This Thursday NBC will debut the new Canadian medical drama Saving Hope, which stars Michael Shanks (of Stargate: SG-1 fame) as Charlie Harris the Chief of Surgery at Toronto’s Hope-Zion Hospital who, after a car crash, ends up in a coma. He soon finds out that he can roan the hospital in spirit form while his fiancé (and fellow surgeon) Alex Reid (Erica Durance of Smallville fame) tries to save his life with the help of other doctors, including surgeon Joel Goran (Daniel Gillies of The Vampire Diaries fame), as they struggle with their day-to-day lives to keep the hope alive at the hospital.
Back in April, at the NBC Universal Press Day, Erica Durance and Daniel Gillies along with Larry Gilbert, Vice President of Programming for Entertainment One Television appeared in front of the press to talk about their new show. The following is an excerpt of that Q&A:
Erica: Well, I always love a good script. I had been given a bunch of different choices but I kept coming back to (Saving Hope) because of the heart in it, because of the love story and yes, it has a level of sci-fi in it. I think there is just something about all the angst and all the drama that can happen. And really at the core of it is holding onto hope and finding hope. It is what do you do when your world is falling about, how do you hold onto the real, the tangible and how is (my character) going to push through and get (Charlie) back to her. I think that it is universally relatable to people. If you want to basically demoralize someone’s spirit, take away their hope and (then you see how they) battle with how to infuse with the people (you) work with every day, (dealing) with the current medical problems when everything else is slipping away.
Question: Was it important not to do another action sci-fi series?
Erica: I didn’t really think about that. I just fell in love with (the show) and that’s where we are right now. I think it has a little bit of something for everyone.
Question: What percentage of the show focuses on relationships and the actual medical drama?
Daniel: I feel we deal with (both) admirably; it’s always well balanced. We are five episodes deep now (as of the middle of April) and it’s always balanced so beautifully. It’s not exclusive to one or the other.
Daniel: Toronto. And, it feels like.
Erica: For the pilot we filmed in an actual hospital, but the rest of the episodes are being filmed in a studio set-up as a hospital.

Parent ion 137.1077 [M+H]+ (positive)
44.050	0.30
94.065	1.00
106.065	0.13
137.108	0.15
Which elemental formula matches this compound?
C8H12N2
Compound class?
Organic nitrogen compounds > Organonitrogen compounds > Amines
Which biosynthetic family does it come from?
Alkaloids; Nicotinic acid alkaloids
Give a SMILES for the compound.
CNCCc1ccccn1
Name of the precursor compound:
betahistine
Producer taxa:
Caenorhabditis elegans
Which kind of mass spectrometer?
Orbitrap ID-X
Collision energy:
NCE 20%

Question: Did you get to go through an actual hospital? What was the feeling like being in that hospital?
Erica: We were in a specific wing of an actual working hospital. What was strange and a little off-putting was that we would be in the middle of a scene and then we’d hear “code blue” (announced) over the loud speaker; and we’d know that someone was actually experiencing a painful tragedy at that moment.
Daniel: It’s lovely to work into an environment where you realize you don’t have to do a hell of a lot of acting because they built a hospital (for us).
Question: Erica, can you talk about the shooting schedule and any anxiety you had about being the lead on the show?
Erica: I constantly have anxiety about being the lead in the show. I don’t talk it because it scares me, but I’ve always wanted to be part of something where I can work on a character in such a big manner. (As an actor) you get off on that with all the trappings of being a lead on a show, but I’m excited. The day-to-day schedule is crazy (because) we shoot seven day episodes, shooting nine pages a day, eight to nine scenes a day. I’ll start off in the morning weeping and wailing over Charlie and then I’ll be coming (in later with the medical stories). It’s been pretty insane. It feels like a roller coaster but I’m really very grateful.
Question: How do you handle the medical jargon?
Erica: I went to a hospital (to watch) surgeries specifically the types of surgeries that my character (performs). She is a general surgeon, which means I’m learning everything. We have consultants and medical advisors there every day and they are gracious, giving advice and telling (us) what they would do.
You can watch a trailer of Saving Hope here and make sure to watch the series premiere on NBC this Thursday, June 7 at 9/8c.